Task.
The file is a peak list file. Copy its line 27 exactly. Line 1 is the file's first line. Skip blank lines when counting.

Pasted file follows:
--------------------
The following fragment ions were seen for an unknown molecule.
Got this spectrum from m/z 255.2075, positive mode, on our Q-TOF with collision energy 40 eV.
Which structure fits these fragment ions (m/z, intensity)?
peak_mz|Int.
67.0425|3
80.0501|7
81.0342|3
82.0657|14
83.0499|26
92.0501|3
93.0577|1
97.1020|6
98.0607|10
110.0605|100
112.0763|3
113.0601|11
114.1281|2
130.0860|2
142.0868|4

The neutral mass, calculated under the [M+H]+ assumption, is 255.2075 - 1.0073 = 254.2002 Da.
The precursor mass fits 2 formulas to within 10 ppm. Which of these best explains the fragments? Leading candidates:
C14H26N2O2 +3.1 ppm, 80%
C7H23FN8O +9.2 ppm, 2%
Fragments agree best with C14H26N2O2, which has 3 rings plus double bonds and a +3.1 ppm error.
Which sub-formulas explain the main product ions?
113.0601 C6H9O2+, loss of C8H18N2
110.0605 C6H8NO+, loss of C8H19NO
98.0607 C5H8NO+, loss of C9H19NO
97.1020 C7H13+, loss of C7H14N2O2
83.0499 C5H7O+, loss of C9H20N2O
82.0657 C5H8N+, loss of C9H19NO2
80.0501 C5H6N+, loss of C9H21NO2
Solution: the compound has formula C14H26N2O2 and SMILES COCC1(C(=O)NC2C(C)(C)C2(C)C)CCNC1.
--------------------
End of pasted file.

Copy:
110.0605 C6H8NO+, loss of C8H19NO